Essentially there is nothing wrong with adaption, translation, lifting material and ultimately reworking existing work. We do it to Shakespeare all the time, and Shakespeare did it too. Yet there is a continuous movement to not give credit or ask consent from the original artist when it happens. I don’t understand where this inability comes from to not be upfront about your sources of inspiration? It doesn’t make you less of an artist if you are able to reference the work of others who have been instrumental in your development process, on the contrary, it makes you a bloody academic.
1. Pope Julius II Portrait by Raphael (1511)
2. Pope Innocent X Portrait by Diego Valazquez (1650)
3. Study after Valazquez's Portrait of by Francis Bacon (1953)
“A creative process takes place not as a sudden event, but as a slow process that requires mistakes and engagement with what precedes us, in order to create from it.”
The fashion industry and visual arts have the advantage of being material art which one can continuously see, touch and feel. When they are replicated and copied by other designers one is still reminded of the original by watchdog Instagram pages like Diet Prada as well as galleries and exhibitions celebrating the concept of copying. The same can be said for the visual arts where pieces can be copied, mass produced and sold because we have curators, critics, organizations and the internet to govern and give us visual references to prove any “wrong” do if it occurs. They even have genres for it like Appropriation Art & Pop Art.
Documentation thus becomes integral in our distinguishing process of what is real and what is replicated. The problem for me comes when we copy immaterial art, art that happens at the moment which is never the same the second time, like music, performance art, and theatre which are all notoriously undocumented. (And I know music is recorded all the time and they have sheet music blah blah blah, I’m talking about live performance and experimental work here Becky) Sure we can take photos and video archives of performed work, but let’s be honest these art forms charge spaces with energy which influence our emotions and the emotions of the viewer in real space and time and when we look at recordings of work they all tend to look a tad shit and dull.
Immaterial art forms can never truly be captured and preserved, but the concepts and ideas behind them can be. Now if we look at the artist statement from Cattelan: “the copy is the original” one can also argue that in the world of theatre, for instance, every time a play is re-staged or even performed after opening night it is simply copying the previous performance, thus becoming the original and that ‘original’ works just copy themselves. I am not disputing that on the contrary, I will explore that at a later stage. My annoyance stems from not crediting your sources or even hiring them for your project. One of the best examples in recent years is when Björk hired the talent she was inspired by for her album cover Utopia giving credit to Hungry the avant-garde drag queen responsible for Björk's look and making her a part of the project. Now that's classy. Be more like Björk people!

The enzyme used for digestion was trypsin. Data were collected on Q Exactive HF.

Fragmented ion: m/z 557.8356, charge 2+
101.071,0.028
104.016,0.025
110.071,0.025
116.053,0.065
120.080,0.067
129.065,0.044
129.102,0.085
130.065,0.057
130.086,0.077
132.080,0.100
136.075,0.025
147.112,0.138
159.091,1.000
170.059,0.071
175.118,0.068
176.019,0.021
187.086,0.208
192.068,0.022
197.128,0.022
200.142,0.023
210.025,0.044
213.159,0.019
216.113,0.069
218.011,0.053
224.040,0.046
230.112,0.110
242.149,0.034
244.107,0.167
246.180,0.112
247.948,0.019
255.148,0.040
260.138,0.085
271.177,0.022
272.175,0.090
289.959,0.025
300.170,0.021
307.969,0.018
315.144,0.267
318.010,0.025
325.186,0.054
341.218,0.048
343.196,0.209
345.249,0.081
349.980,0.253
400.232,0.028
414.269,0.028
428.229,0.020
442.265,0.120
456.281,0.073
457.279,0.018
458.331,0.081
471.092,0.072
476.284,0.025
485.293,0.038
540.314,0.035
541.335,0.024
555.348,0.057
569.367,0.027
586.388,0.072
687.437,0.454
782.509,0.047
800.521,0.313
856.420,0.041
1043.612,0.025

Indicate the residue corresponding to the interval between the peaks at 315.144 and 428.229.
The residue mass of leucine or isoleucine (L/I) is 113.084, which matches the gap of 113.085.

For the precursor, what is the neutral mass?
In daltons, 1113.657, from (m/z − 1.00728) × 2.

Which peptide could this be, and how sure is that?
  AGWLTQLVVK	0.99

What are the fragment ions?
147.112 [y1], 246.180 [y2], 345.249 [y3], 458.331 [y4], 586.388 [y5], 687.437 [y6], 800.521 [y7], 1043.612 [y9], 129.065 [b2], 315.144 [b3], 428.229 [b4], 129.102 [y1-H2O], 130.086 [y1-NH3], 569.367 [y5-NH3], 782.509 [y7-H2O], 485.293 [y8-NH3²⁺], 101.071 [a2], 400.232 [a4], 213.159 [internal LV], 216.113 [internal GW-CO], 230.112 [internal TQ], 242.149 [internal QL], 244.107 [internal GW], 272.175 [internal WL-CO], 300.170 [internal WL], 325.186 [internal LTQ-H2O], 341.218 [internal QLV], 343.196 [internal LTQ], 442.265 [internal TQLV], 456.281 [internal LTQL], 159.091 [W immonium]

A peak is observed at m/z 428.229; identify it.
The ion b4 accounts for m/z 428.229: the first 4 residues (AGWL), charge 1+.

Copying ideas and concepts from immaterial art rarely has any repercussions. Sure we have organizations like DALRO where you can register written plays but there is no space where we can claim our ideas as our own or even the aesthetic by which we curate our Instagram feeds. My point: Nothing is new under the sun, but what would be ‘New’ is if theatre makers credit their sources of inspiration in something as small as a program or even just a social media post that remains for longer than twenty-four hours.
Respect, Love, Consent, and Acknowledgement that’s all we need to do as immaterial artists navigating and carving our own way in the Art world.
Maybe by acknowledging that we are in ourselves inauthentic and filled with tremendous amounts of influences, we will reach a level of authenticity that is tangible and realistic. Because I fear that if we only copy from each other we will never make mistakes and engage with what has preceded us, nor develop and create anything which has any kind of worth or meaning.